* Learning how to activate each of the intelligences in yourself and your employees. People need to have a wide range of techniques, strategies, and methods to call on when faced with problems or new challenges which arise in the execution of their jobs. Teaching employees how to use all of their intelligences gives you a more creative, personally invested, and responsible workforce.

A multifaceted approach to strategic planning and problem solving.

Using MiQ in corporate strategic planning guarantees that you access the full creativity and gifts of all involved in the planning process. Often planning does not get beyond a simple rehashing and reshaping of past ideas and solutions - ideas and solutions which have been less than effective. What can this mean for you?

* Understanding the dynamics of creativity and how to tap them in corporate planning sessions. Research has discovered that creativity is a learned process. Knowing how to nurture and develop the creative prowess in your workforce gets better answers to problems, a wider range of ways to meet challenges, and a much clearer vision of your goals - and you get the "buy in" of everyone involved.

* Promoting the best thinking of all involved in the planning process. When you understand the wide range of critical and creative thinking skills available in the different intelligence areas, you suddenly have many more ways to think about any problem you’re trying to solve. You need to train your workforce to be better thinkers.

* Knowing how to move a group’s thinking to higher-order realms. Effective planning must fully engage the full being of all involved in the planning process. You’ve got to know how to move people to a place where ideas are synthesized, integrated, and transformed into action.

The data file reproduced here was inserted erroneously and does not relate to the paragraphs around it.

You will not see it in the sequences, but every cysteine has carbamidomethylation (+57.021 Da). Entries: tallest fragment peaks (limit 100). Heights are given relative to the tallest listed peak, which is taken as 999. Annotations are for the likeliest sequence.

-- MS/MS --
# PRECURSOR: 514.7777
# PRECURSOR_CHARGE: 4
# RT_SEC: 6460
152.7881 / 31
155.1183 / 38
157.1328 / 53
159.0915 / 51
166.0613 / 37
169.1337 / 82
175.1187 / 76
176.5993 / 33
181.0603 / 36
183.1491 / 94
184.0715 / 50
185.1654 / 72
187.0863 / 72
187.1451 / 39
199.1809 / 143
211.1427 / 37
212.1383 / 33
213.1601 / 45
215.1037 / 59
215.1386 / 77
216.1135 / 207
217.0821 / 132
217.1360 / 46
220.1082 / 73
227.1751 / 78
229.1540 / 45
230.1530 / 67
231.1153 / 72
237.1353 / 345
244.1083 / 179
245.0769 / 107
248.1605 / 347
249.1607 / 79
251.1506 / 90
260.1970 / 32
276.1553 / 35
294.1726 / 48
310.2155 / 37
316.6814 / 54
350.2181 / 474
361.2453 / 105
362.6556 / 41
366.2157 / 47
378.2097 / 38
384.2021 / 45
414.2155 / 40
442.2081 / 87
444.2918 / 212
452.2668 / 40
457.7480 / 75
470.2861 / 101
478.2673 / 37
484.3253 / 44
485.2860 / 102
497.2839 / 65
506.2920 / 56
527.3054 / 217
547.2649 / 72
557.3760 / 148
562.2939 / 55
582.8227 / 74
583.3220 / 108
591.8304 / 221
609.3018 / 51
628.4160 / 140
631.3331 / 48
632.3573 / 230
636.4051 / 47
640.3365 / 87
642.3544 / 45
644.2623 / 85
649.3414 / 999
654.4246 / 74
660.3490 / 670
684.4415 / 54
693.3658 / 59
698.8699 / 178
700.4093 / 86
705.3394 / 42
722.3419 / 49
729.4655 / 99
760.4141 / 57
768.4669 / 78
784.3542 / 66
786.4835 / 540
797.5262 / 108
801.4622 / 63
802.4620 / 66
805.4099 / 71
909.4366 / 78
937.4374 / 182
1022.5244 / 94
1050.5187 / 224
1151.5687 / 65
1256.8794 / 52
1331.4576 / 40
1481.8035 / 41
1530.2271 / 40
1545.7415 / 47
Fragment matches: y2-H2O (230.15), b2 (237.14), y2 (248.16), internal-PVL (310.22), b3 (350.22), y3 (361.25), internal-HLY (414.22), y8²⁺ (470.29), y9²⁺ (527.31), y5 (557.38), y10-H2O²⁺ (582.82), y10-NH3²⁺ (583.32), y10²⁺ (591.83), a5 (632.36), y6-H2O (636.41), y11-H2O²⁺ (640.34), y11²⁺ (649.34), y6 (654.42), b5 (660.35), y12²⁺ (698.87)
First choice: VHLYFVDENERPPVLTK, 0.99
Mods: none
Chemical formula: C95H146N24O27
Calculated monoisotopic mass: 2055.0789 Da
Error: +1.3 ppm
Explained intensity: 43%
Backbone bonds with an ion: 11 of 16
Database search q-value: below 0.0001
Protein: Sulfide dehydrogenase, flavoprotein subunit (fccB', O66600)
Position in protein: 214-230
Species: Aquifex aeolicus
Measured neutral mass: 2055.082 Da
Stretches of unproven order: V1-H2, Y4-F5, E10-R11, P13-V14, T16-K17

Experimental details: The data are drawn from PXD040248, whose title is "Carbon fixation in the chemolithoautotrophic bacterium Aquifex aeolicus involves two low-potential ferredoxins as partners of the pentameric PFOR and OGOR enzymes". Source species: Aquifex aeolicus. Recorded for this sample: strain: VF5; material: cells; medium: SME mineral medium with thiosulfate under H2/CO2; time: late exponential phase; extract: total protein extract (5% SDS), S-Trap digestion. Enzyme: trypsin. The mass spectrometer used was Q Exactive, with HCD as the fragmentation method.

A multimodal approach to corporate training.

Effective training must balance knowledge acquisition with hands-on application of the knowledge. Often a training session fails to reach all learners or participants primarily due to the mono-modal style of the presentation.

What can this mean for you?

* Knowing how to plan "multi-modals" presentations which access the full learning potentials of the participants. Presenting information in just one way will not reach everyone. When you use a wide range of teaching and learning strategies, methods, and techniques, everyone gets it!

* Helping participants transfer the learning from the training session to their daily work assignments. In most cases transfer of the learning does not happen automatically. It takes variety of techniques to help participants apply the information from the training session on the job.

* Dealing effectively with the adult learner. Research has documented that the adult learner has distinct needs which must be addressed in a formal training situation. You must make sure you are addressing the hierarchy of basic human needs, and know how to handle the difficult participant, answer questions, and understand the dynamics of a group.